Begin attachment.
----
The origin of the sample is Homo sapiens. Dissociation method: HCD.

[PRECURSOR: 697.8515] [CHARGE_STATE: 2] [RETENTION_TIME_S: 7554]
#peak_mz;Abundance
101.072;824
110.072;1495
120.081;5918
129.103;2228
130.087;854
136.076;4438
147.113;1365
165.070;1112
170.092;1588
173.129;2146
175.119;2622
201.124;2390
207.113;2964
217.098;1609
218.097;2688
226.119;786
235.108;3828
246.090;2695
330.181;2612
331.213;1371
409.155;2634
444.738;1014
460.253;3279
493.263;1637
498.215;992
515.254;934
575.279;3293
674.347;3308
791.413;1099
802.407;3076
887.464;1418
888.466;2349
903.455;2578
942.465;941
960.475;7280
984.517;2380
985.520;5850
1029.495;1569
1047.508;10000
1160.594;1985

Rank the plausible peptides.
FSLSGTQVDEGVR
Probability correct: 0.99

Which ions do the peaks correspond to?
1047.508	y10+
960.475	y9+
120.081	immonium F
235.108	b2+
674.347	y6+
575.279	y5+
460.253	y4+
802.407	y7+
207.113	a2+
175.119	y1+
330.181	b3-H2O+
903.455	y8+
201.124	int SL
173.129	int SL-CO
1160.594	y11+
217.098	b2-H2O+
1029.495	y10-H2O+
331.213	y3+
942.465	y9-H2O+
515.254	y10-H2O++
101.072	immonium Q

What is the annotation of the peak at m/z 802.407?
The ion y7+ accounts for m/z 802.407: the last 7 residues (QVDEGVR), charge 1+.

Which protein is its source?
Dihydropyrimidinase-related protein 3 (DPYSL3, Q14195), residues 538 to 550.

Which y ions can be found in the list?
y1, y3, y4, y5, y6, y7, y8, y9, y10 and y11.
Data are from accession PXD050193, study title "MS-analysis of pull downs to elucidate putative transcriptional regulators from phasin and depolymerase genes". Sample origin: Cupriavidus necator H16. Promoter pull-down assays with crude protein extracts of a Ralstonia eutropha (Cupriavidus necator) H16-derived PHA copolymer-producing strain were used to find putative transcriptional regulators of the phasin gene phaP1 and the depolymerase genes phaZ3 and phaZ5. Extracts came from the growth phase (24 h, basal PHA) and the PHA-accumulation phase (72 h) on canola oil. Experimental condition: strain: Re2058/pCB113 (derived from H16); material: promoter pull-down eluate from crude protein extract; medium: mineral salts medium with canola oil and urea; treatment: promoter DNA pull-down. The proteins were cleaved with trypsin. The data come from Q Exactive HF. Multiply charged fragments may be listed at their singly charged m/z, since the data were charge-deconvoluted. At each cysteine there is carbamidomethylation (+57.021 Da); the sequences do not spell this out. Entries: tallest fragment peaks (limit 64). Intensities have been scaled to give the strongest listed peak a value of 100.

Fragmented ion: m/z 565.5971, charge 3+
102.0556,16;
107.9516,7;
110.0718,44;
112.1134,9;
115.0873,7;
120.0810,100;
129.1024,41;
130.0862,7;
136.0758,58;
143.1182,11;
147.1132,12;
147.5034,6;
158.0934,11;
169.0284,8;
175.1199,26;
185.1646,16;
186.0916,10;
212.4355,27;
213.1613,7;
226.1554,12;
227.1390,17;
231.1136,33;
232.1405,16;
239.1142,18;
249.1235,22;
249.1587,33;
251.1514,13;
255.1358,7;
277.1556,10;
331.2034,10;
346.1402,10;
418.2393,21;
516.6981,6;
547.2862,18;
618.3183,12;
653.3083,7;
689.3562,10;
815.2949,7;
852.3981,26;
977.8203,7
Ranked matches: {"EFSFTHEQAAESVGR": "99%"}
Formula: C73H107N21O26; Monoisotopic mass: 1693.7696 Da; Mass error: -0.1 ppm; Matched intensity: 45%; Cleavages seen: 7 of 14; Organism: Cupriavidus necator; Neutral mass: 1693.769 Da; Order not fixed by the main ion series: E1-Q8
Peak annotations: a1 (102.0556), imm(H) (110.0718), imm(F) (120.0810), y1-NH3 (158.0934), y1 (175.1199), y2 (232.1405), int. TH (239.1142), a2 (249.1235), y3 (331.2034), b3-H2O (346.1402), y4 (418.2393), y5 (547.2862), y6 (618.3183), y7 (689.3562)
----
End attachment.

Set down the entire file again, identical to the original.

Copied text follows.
The origin of the sample is Homo sapiens. Dissociation method: HCD.

[PRECURSOR: 697.8515] [CHARGE_STATE: 2] [RETENTION_TIME_S: 7554]
#peak_mz;Abundance
101.072;824
110.072;1495
120.081;5918
129.103;2228
130.087;854
136.076;4438
147.113;1365
165.070;1112
170.092;1588
173.129;2146
175.119;2622
201.124;2390
207.113;2964
217.098;1609
218.097;2688
226.119;786
235.108;3828
246.090;2695
330.181;2612
331.213;1371
409.155;2634
444.738;1014
460.253;3279
493.263;1637
498.215;992
515.254;934
575.279;3293
674.347;3308
791.413;1099
802.407;3076
887.464;1418
888.466;2349
903.455;2578
942.465;941
960.475;7280
984.517;2380
985.520;5850
1029.495;1569
1047.508;10000
1160.594;1985

Rank the plausible peptides.
FSLSGTQVDEGVR
Probability correct: 0.99

Which ions do the peaks correspond to?
1047.508	y10+
960.475	y9+
120.081	immonium F
235.108	b2+
674.347	y6+
575.279	y5+
460.253	y4+
802.407	y7+
207.113	a2+
175.119	y1+
330.181	b3-H2O+
903.455	y8+
201.124	int SL
173.129	int SL-CO
1160.594	y11+
217.098	b2-H2O+
1029.495	y10-H2O+
331.213	y3+
942.465	y9-H2O+
515.254	y10-H2O++
101.072	immonium Q

What is the annotation of the peak at m/z 802.407?
The ion y7+ accounts for m/z 802.407: the last 7 residues (QVDEGVR), charge 1+.

Which protein is its source?
Dihydropyrimidinase-related protein 3 (DPYSL3, Q14195), residues 538 to 550.

Which y ions can be found in the list?
y1, y3, y4, y5, y6, y7, y8, y9, y10 and y11.
Data are from accession PXD050193, study title "MS-analysis of pull downs to elucidate putative transcriptional regulators from phasin and depolymerase genes". Sample origin: Cupriavidus necator H16. Promoter pull-down assays with crude protein extracts of a Ralstonia eutropha (Cupriavidus necator) H16-derived PHA copolymer-producing strain were used to find putative transcriptional regulators of the phasin gene phaP1 and the depolymerase genes phaZ3 and phaZ5. Extracts came from the growth phase (24 h, basal PHA) and the PHA-accumulation phase (72 h) on canola oil. Experimental condition: strain: Re2058/pCB113 (derived from H16); material: promoter pull-down eluate from crude protein extract; medium: mineral salts medium with canola oil and urea; treatment: promoter DNA pull-down. The proteins were cleaved with trypsin. The data come from Q Exactive HF. Multiply charged fragments may be listed at their singly charged m/z, since the data were charge-deconvoluted. At each cysteine there is carbamidomethylation (+57.021 Da); the sequences do not spell this out. Entries: tallest fragment peaks (limit 64). Intensities have been scaled to give the strongest listed peak a value of 100.

Fragmented ion: m/z 565.5971, charge 3+
102.0556,16;
107.9516,7;
110.0718,44;
112.1134,9;
115.0873,7;
120.0810,100;
129.1024,41;
130.0862,7;
136.0758,58;
143.1182,11;
147.1132,12;
147.5034,6;
158.0934,11;
169.0284,8;
175.1199,26;
185.1646,16;
186.0916,10;
212.4355,27;
213.1613,7;
226.1554,12;
227.1390,17;
231.1136,33;
232.1405,16;
239.1142,18;
249.1235,22;
249.1587,33;
251.1514,13;
255.1358,7;
277.1556,10;
331.2034,10;
346.1402,10;
418.2393,21;
516.6981,6;
547.2862,18;
618.3183,12;
653.3083,7;
689.3562,10;
815.2949,7;
852.3981,26;
977.8203,7
Ranked matches: {"EFSFTHEQAAESVGR": "99%"}
Formula: C73H107N21O26; Monoisotopic mass: 1693.7696 Da; Mass error: -0.1 ppm; Matched intensity: 45%; Cleavages seen: 7 of 14; Organism: Cupriavidus necator; Neutral mass: 1693.769 Da; Order not fixed by the main ion series: E1-Q8
Peak annotations: a1 (102.0556), imm(H) (110.0718), imm(F) (120.0810), y1-NH3 (158.0934), y1 (175.1199), y2 (232.1405), int. TH (239.1142), a2 (249.1235), y3 (331.2034), b3-H2O (346.1402), y4 (418.2393), y5 (547.2862), y6 (618.3183), y7 (689.3562)